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Pontalis, J.B. (1974). Dream as an Object. Int. R. Psycho-Anal., 1:125-133.

(1974). International Review of Psycho-Analysis, 1:125-133

Dream as an Object

J. B. Pontalis

Die Traumdeutung (1900): the title itself already links, indeed irrevocably unites, the dream and its interpretation. Freud, at the same time as he totally revises it, places himself in the tradition of the various seers, secular and religious, where the dream is consecrated to its meaning, thus to some extent neglecting the dream as experience: the subjective experience of the dreamer dreaming and the inter-subjective experience in therapy, when the dream is brought to the analyst, both offered and withheld, speaking yet silent. Perhaps when with Freud the dream travels to its definitive status through interpretation, and the dream dreamt in images is converted into the dream put into words, something is lost: every victory is paid for by exile and possession by loss.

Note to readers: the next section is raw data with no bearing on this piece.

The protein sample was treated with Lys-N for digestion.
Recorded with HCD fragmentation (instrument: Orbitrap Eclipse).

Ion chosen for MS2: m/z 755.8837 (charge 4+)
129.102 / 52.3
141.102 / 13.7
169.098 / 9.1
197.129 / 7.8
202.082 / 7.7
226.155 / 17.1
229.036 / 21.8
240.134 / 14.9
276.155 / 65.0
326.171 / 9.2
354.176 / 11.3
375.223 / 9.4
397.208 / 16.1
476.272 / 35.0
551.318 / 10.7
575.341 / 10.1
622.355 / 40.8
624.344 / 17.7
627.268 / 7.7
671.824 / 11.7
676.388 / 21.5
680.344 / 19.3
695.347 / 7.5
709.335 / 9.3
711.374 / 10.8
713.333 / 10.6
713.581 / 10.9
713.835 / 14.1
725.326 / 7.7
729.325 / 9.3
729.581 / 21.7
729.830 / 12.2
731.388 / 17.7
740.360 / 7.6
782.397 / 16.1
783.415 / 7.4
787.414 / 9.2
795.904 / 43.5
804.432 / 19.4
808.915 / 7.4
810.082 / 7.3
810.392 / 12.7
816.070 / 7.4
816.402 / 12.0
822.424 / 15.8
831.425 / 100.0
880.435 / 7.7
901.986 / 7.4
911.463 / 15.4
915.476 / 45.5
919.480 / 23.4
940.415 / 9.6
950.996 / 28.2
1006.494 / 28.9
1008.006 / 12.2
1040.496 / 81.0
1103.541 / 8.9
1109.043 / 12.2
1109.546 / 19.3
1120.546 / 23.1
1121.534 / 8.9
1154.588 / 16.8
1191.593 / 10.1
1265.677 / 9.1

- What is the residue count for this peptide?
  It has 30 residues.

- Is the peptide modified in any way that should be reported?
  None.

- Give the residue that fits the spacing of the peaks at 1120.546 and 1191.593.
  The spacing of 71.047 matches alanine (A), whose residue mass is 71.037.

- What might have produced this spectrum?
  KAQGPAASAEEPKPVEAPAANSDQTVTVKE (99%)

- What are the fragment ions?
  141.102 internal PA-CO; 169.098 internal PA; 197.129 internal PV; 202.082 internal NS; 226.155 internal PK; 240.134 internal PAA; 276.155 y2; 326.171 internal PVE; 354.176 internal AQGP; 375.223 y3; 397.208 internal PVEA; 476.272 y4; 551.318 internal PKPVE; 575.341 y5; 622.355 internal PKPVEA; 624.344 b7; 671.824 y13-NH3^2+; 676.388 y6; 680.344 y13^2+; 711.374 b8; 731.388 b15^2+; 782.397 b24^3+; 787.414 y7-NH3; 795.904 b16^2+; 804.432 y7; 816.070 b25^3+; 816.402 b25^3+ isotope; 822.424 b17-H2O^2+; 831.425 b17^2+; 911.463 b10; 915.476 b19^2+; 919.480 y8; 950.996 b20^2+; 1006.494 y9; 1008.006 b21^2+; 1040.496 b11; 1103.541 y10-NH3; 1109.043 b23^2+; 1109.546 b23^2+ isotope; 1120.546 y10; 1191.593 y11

My intention is not to place myself antecedent to Traumdeutung, but to recapture that which the Freudian method, in order to exercise its efficiency to the fullest, necessarily put aside. I wish to understand what appears to me to be an opposition between the meaning and the experience, by situating myself in analysis in order to find my guide marks. I feel justified in such an undertaking by some of the post-Freudian works and by a certain reticence on my part in deciphering the contents of a dream in a clinical encounter when I could not perceive what it represented as experience or as a refusal of experiences. As long as one does not appreciate the function that the dream fulfils in the analytic process, and as long as the place that it fills in the subjective topography remains indeterminate, any interpretation of the message of the dream is at best ineffective; at worst it maintains an unending complicity about a specific object, which remains an unclarified libidinal cathexis between analyst and patient: it is no longer a language that is circulating; it is a currency.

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